Suddenly, a figure loomed at the base of the standing rock on her right. Then another on her left. As she swivelled her head first one way then the other, more figures materialised from amongst the stones until twelve dark-robed shapes surrounded her. All wore cassocks similar to her own, their faces hidden in shadow.

    Greetings! My name is Cyrus, said the one standing closest to her. His voice was coarse and full of sexual innuendo. He threw back the cowl of his garment and revealed his face. His skin shone pale, wax-like, and he had a long, raw scar than ran from above his left eye and across his cheek to the corner of his mouth. His lips stretched thin, and he had no eyebrows.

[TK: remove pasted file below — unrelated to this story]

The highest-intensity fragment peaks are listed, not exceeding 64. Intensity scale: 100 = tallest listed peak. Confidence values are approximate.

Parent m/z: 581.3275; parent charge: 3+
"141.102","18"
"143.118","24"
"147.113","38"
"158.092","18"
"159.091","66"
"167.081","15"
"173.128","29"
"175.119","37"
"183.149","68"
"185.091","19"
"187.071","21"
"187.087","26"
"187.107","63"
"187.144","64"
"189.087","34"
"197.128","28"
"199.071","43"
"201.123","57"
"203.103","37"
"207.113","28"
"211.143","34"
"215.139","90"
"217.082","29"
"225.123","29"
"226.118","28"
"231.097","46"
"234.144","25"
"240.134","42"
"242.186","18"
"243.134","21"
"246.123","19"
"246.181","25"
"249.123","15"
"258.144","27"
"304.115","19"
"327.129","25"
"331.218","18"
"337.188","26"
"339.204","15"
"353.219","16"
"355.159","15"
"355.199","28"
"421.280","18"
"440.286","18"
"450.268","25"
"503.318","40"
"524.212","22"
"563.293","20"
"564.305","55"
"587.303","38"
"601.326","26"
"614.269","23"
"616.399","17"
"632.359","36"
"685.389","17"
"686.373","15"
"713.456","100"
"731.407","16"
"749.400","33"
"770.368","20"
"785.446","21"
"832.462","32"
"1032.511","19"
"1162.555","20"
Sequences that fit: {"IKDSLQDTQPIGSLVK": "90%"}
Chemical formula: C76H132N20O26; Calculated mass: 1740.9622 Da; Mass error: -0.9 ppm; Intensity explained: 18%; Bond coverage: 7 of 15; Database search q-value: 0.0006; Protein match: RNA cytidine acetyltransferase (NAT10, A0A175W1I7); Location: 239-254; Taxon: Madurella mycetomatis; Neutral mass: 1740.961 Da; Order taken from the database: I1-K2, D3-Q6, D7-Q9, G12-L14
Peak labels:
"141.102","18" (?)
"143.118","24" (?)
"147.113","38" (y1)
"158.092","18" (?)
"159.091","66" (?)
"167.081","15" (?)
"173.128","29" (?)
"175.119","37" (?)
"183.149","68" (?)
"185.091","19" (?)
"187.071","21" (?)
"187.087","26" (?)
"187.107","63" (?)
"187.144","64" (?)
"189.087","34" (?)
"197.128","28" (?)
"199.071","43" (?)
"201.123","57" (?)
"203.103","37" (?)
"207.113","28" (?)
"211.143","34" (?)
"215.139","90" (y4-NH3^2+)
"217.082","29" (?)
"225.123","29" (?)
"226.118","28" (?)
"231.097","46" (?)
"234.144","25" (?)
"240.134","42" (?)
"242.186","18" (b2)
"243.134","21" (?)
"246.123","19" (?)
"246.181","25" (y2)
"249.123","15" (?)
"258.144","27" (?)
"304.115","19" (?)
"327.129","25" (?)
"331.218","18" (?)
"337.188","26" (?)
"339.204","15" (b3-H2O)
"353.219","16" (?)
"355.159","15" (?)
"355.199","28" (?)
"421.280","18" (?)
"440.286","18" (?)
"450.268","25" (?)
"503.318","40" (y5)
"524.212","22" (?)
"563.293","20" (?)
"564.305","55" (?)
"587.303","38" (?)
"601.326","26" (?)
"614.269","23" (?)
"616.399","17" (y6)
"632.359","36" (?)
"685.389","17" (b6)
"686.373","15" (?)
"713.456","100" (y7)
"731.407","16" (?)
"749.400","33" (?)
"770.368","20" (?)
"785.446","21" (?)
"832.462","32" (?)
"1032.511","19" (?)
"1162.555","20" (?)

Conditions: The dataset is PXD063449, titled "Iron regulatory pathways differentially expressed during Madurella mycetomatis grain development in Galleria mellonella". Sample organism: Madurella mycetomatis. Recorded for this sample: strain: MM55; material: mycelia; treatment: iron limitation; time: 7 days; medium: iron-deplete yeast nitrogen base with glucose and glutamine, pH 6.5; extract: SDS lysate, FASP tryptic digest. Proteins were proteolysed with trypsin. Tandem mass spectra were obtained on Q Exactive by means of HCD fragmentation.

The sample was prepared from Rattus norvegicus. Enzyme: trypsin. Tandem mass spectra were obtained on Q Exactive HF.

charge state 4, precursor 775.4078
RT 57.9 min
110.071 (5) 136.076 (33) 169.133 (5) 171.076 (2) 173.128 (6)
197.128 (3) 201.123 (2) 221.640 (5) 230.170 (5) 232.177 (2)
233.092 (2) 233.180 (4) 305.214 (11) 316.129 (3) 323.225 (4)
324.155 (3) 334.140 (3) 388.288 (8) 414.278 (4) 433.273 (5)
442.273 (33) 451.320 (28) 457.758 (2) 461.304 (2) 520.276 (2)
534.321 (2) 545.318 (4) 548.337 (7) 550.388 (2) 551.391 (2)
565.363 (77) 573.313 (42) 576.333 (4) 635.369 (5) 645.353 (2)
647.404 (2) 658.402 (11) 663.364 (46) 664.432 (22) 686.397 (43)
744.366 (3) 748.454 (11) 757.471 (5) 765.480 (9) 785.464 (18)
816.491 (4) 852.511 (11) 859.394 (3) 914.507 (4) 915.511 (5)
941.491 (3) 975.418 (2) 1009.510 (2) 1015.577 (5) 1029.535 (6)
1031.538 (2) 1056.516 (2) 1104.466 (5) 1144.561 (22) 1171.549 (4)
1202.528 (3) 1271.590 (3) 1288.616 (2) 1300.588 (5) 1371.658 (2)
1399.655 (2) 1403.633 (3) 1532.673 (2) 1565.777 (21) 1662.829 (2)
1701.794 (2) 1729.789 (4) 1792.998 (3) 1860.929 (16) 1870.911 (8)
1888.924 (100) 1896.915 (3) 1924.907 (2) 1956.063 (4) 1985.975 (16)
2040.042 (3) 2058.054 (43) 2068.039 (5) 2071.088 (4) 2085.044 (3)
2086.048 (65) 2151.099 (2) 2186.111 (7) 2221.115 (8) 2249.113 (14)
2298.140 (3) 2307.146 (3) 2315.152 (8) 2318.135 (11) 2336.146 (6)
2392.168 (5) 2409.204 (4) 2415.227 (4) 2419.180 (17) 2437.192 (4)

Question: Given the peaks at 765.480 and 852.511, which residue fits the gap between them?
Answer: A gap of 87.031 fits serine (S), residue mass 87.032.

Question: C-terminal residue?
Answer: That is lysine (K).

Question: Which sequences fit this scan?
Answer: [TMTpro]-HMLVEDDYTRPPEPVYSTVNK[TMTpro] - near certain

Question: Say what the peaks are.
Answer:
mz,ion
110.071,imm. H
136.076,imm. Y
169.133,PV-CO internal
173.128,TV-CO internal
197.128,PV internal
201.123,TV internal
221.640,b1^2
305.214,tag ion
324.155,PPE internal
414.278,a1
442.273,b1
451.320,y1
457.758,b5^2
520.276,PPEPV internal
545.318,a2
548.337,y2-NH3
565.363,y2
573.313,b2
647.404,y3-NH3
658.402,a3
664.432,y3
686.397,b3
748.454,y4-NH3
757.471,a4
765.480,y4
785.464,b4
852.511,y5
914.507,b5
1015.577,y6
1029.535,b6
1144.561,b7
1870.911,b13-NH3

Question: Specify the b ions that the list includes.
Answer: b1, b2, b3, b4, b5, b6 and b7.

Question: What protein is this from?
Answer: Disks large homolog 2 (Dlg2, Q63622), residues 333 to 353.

Greetings. Her heartbeat quickened. He’s the ugliest man I’ve ever seen. My name is Jane. You were expecting me?

    Of course. He extended a hand. Please take your place inside the ring of stones. He made no attempt to introduce the others.

    She turned and stepped towards the open space. Before, it had been nothing more than a grassy amphitheatre, but now it contained a large, rectangular slab of rust-coloured stone. Some sort of altar, smeared by the blood of previous sacrifices. She scanned the minds of the newcomers and saw they meant her no harm. She continued with slow, measured paces. The twelve druids kept pace with her. Those in front stepped backwards without taking their eyes from hers. When she halted, facing the altar stone, so did they.

    Remove your garment. Cyrus placed his hands on her shoulders.